According to the old myth, if you want to know how old your dog is in human years you multiply their age by seven.
The myth has persisted for years without much evidence despite there being records of dogs who are 20 years of age and above (which would make them 140+ in human years!).
But a new study by researchers at University of California San Diego School of Medicine throws that myth out the window.
Instead, the researchers created a formula that more accurately compares the ages of humans and dogs. The formula is based on the changing patterns of methyl groups in dog and human genomes — how many of these chemical tags and where they’re located — as they age. Since the two species don’t age at the same rate over their lifespans, it turns out it’s not a perfectly linear comparison, as the 1:7 years rule-of-thumb would suggest.
The new methylation-based formula, published July 2 in Cell Systems is the first that is transferrable across species. More than just a parlor trick, the researchers say it may provide a useful tool for veterinarians, and for evaluating anti-aging interventions.
“There are a lot of anti-aging products out there these days, with wildly varying degrees of scientific support,” senior author Trey Ideker, PhD, professor at UC San Diego School of Medicine and Moores Cancer Center, said. “But how do you know if a product will truly extend your life without waiting 40 years or so? What if you could instead measure your age-associated methylation patterns before, during and after the intervention to see if it’s doing anything?”
Ideker led the study with first author Tina Wang, PhD, who was a graduate student in Ideker’s lab at the time.
The formula provides a new “epigenetic clock,” a method for determining the age of a cell, tissue or organism based on a readout of its epigenetics — chemical modifications like methylation, which influence which genes are “off” or “on” without altering the inherited genetic sequence itself.
Epigenetic changes provide scientists with clues to a genome’s age, Ideker said, much like wrinkles on a person’s face provide clues to their age.
Ideker and others have previously published epigenetic clocks for humans, but they are limited in that they may only be accurate for the specific individuals on whom the formulas were developed. They don’t translate to other species, perhaps not even to other people.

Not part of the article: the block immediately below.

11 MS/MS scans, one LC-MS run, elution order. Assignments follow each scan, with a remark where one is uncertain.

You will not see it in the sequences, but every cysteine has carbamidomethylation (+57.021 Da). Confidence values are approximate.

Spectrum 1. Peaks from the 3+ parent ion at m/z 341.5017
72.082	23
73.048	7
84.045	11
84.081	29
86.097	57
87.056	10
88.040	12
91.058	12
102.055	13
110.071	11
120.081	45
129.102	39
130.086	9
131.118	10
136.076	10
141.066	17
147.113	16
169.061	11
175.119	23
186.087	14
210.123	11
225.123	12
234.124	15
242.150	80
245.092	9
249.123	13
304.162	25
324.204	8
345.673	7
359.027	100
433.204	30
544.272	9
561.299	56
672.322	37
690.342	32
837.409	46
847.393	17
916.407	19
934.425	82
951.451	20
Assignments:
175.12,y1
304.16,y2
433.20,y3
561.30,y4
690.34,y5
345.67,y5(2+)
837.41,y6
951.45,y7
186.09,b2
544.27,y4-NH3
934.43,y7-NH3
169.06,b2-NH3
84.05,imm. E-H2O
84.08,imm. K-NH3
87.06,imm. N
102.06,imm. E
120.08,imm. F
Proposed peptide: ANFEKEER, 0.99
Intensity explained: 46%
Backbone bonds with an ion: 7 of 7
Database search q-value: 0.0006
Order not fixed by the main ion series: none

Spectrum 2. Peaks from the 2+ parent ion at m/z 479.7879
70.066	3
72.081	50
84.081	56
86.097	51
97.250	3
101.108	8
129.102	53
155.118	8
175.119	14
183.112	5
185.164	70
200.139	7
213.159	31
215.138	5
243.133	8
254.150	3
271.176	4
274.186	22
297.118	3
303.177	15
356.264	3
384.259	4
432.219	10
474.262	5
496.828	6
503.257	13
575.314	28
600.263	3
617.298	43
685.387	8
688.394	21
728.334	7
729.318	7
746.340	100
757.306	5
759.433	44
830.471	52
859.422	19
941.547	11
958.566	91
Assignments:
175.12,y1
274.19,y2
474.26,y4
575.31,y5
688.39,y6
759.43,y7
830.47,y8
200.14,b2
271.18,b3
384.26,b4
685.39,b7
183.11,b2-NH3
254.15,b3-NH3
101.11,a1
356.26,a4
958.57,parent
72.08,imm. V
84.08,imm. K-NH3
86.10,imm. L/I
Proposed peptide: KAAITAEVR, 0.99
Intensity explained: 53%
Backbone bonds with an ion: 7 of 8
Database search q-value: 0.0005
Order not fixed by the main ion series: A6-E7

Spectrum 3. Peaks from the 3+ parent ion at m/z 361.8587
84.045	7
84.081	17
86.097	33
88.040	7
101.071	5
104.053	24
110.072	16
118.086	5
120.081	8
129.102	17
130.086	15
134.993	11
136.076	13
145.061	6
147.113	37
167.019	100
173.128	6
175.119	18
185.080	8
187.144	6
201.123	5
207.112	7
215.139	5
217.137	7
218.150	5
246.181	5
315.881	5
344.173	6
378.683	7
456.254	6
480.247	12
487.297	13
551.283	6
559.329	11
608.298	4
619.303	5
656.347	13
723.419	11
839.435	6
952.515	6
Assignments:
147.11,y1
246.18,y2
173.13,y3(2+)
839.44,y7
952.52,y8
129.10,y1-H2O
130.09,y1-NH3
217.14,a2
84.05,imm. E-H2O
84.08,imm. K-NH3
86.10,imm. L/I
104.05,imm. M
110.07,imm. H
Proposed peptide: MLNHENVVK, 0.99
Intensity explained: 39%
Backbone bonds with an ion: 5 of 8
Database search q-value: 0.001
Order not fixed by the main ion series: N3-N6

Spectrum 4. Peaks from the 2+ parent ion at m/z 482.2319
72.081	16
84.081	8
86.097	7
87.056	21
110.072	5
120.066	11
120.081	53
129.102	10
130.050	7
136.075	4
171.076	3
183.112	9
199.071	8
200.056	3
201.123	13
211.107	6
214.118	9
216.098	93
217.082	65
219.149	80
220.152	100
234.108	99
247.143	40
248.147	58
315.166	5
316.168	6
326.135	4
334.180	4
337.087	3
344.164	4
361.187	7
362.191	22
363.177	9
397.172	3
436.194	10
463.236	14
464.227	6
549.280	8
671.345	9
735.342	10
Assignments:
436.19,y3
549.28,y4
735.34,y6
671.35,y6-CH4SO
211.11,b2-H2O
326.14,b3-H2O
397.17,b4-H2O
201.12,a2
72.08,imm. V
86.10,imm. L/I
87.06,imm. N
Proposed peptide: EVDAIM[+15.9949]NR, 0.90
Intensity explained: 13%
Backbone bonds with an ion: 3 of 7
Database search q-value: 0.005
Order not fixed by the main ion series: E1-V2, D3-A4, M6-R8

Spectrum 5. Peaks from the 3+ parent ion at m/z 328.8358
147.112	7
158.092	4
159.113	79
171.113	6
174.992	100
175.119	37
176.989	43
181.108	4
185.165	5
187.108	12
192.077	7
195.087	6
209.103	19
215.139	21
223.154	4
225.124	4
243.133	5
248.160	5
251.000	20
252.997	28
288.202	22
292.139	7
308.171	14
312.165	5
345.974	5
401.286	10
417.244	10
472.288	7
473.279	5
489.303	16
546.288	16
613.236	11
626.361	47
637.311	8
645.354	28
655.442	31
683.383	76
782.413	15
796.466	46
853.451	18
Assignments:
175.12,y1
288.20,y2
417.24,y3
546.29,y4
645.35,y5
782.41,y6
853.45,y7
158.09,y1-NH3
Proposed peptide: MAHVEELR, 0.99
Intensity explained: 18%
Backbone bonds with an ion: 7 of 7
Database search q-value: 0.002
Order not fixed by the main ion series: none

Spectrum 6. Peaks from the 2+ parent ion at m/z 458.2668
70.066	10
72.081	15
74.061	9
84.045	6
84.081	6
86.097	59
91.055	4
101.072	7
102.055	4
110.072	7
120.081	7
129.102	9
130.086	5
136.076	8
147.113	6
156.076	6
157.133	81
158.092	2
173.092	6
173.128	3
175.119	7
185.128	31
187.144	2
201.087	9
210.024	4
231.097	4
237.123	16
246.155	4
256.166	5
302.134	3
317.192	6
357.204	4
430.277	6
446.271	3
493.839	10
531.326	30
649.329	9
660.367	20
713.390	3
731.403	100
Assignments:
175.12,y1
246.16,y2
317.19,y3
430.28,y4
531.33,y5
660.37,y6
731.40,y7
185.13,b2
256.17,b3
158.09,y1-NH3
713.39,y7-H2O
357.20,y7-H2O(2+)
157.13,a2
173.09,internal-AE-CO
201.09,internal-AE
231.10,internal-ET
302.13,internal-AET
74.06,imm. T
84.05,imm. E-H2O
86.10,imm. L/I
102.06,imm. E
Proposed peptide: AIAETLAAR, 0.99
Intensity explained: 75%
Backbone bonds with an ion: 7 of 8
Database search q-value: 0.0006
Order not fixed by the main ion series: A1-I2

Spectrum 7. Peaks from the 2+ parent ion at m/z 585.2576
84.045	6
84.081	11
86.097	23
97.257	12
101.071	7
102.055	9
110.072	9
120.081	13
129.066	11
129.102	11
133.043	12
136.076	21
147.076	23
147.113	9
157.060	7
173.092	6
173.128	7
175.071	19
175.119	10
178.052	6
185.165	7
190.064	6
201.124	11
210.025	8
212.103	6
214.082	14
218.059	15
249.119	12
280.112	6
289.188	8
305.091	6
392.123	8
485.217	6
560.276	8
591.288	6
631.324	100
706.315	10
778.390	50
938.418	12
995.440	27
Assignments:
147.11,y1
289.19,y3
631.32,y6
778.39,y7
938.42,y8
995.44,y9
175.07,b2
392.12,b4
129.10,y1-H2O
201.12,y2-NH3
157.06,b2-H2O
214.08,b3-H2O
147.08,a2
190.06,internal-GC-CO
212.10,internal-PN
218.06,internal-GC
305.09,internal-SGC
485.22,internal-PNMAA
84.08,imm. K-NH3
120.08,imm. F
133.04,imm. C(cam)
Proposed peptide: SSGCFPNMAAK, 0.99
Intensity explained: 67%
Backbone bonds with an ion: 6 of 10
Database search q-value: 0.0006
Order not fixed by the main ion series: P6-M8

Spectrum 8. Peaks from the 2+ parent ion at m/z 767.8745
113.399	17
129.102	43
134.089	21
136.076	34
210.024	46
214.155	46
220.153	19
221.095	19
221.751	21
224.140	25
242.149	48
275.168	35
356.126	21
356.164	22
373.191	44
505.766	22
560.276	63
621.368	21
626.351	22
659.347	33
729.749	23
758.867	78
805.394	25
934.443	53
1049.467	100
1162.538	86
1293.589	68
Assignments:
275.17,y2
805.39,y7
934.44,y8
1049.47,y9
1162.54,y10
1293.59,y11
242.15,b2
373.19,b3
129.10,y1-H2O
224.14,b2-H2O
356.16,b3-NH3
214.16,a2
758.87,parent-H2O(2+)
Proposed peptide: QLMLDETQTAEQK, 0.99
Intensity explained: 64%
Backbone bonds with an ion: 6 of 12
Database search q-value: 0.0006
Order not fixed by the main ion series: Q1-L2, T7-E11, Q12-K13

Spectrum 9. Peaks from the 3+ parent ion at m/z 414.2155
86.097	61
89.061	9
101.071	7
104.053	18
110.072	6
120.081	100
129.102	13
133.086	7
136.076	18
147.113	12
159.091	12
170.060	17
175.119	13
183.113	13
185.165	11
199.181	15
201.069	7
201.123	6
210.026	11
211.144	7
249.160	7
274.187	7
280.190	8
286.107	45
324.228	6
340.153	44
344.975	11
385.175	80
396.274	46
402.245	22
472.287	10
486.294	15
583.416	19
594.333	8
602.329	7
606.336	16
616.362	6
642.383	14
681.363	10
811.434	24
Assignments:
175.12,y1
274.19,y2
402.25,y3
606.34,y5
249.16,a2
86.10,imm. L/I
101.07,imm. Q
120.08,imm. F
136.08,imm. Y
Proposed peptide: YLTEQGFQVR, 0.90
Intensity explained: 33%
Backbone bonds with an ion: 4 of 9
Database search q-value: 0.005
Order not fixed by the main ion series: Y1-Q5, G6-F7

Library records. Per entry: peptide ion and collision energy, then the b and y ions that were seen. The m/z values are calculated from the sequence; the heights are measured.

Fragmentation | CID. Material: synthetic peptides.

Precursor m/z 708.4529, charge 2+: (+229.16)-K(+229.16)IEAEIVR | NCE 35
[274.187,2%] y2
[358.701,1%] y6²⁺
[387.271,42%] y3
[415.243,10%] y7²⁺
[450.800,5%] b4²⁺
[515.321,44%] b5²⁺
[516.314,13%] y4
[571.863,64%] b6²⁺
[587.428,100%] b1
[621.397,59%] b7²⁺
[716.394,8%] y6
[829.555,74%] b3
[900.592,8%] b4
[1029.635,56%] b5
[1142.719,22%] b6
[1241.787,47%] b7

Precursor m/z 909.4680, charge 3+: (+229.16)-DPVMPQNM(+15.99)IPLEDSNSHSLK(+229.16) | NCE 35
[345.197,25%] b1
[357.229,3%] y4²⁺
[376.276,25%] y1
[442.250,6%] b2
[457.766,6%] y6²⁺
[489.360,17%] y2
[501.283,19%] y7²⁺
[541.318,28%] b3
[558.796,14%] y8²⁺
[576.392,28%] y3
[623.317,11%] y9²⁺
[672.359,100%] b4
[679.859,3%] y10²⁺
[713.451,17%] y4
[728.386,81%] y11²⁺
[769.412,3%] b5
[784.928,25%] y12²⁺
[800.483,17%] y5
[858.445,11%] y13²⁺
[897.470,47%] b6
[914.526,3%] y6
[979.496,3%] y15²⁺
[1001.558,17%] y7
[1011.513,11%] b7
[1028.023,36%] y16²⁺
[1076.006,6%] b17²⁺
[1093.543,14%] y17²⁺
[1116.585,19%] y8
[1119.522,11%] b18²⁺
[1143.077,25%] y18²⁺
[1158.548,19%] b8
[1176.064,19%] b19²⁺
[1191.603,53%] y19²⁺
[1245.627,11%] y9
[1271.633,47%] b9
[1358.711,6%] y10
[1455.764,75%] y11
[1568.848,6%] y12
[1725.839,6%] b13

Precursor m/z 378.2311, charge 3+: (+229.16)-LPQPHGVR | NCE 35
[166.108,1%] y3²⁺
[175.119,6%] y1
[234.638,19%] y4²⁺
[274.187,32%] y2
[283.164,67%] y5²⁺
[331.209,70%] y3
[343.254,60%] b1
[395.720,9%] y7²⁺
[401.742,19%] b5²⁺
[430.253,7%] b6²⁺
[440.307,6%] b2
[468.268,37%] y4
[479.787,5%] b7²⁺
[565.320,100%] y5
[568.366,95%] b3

Ideker and Wang collaborated with dog genetics experts Danika Bannasch, DVM, PhD, professor of population health and reproduction at UC Davis School of Veterinary Medicine, and Elaine Ostrander, PhD, chief of the Cancer Genetics and Comparative Genomics Branch at the National Human Genome Research Institute, part of the National Institutes of Health.
Bannasch provided blood samples from 105 Labrador retrievers. As the first to sequence the dog genome, Ostrander provided valuable input on analyzing it.
What emerged from the study is a graph that can be used to match up the age of your dog with the comparable human age. The comparison is not a 1:7 ratio over time. Especially when dogs are young, they age rapidly compared to humans. A one-year-old dog is similar to a 30-year-old human. A four-year-old dog is similar to a 52-year-old human. Then by seven years old, dog aging slows.
“This makes sense when you think about it — after all, a nine-month-old dog can have puppies, so we already knew that the 1:7 ratio wasn’t an accurate measure of age,” Ideker said.
According to Ideker, one limitation of the new epigenetic clock is that it was developed using a single breed of dog, and some dog breeds are known to live longer than others. More research will be needed, but since it’s accurate for humans and mice as well as Labrador retrievers, he predicts the clock will apply to all dog breeds.
Next, the researchers plan to test other dog breeds, determine if the results hold up using saliva samples, and test mouse models to see what happens to their epigenetic markers when you try to prolong their lives with a variety of interventions.
Meanwhile, Ideker, like many other dog parents, is looking at his own canine companion a little differently now.
“I have a six-year-old dog — she still runs with me, but I’m now realizing that she’s not as ‘young’ as I thought she was,” Ideker said.
The graph below allows you to calculate your dog’s age in “human years”. It is based on epigenetics. Find the dog’s age along the bottom axis and trace your finger straight up until you reach the red curve. Then trace your finger straight over to the left to find the corresponding human age. (And yes that is Tom Hanks. Credit: Cell Press)
Last week, the world’s oldest golden retriever, Augie, turned 20 years old. She is still active and jumps in the pool and joins her fellow golden retrievers on adventures.